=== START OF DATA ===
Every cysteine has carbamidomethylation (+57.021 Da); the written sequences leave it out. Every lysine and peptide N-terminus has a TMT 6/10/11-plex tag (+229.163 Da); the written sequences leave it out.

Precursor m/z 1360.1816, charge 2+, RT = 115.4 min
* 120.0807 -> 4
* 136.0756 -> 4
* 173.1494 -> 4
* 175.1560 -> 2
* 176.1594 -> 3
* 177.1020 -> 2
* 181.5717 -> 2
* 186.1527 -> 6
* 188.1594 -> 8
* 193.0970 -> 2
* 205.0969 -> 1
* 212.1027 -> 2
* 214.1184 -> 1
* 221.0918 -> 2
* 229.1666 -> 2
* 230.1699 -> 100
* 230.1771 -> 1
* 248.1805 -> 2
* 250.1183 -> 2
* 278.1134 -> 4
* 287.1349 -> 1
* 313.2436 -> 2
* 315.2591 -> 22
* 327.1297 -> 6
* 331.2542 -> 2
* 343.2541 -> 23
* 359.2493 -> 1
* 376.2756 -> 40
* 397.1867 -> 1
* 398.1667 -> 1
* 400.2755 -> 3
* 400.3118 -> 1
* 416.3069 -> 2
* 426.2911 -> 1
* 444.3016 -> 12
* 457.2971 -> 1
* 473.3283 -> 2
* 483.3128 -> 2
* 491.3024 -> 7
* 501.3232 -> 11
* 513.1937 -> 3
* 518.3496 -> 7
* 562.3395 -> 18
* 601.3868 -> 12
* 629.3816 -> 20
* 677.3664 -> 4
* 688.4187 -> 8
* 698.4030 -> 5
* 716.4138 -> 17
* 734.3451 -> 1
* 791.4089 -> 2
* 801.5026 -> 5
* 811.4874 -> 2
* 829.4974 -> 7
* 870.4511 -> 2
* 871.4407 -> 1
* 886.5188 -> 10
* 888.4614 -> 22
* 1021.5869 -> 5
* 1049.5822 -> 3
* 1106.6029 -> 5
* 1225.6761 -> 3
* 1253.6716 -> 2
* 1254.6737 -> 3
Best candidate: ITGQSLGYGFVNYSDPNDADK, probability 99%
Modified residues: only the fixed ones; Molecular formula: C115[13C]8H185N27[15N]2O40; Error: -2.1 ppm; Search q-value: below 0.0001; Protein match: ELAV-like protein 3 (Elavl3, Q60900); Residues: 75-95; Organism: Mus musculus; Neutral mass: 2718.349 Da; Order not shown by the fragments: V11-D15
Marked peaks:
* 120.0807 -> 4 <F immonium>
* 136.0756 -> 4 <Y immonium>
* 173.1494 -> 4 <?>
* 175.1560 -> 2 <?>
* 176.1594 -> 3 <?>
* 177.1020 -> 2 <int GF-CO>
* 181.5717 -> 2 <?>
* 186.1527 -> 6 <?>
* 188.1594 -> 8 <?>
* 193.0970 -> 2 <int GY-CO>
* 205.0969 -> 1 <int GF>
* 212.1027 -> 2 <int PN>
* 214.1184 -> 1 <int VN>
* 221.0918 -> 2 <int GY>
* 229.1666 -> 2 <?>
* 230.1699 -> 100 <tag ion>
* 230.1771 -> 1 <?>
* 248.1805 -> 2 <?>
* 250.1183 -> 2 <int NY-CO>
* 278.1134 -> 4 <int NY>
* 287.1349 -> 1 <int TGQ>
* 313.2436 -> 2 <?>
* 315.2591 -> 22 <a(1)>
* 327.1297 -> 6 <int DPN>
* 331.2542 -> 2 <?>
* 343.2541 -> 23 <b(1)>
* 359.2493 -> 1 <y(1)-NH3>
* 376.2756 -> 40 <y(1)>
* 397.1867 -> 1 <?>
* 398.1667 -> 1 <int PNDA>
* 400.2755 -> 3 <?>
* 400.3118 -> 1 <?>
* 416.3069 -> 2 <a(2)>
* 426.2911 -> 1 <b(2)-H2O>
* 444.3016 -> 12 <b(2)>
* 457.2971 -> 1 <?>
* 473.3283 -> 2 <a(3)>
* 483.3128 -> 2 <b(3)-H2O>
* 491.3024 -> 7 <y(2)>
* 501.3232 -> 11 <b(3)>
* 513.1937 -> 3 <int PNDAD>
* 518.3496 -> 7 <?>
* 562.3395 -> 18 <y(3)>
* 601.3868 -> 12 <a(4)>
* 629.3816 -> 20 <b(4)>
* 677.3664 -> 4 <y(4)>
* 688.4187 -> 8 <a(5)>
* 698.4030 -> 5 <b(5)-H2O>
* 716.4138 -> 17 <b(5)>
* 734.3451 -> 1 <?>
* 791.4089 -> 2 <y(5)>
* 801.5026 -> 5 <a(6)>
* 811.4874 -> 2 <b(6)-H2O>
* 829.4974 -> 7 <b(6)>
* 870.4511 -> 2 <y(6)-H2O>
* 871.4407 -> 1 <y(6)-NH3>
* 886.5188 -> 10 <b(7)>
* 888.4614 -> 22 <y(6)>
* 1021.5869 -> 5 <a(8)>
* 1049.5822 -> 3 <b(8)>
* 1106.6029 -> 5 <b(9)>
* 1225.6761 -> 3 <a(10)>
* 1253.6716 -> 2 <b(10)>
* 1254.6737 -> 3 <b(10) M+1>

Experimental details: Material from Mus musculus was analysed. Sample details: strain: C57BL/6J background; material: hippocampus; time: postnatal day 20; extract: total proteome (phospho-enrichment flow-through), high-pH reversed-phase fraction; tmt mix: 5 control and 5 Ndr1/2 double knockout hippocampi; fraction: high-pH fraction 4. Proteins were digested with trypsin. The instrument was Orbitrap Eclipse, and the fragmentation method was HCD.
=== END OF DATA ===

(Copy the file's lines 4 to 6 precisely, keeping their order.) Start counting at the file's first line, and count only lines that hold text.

* 136.0756 -> 4
* 173.1494 -> 4
* 175.1560 -> 2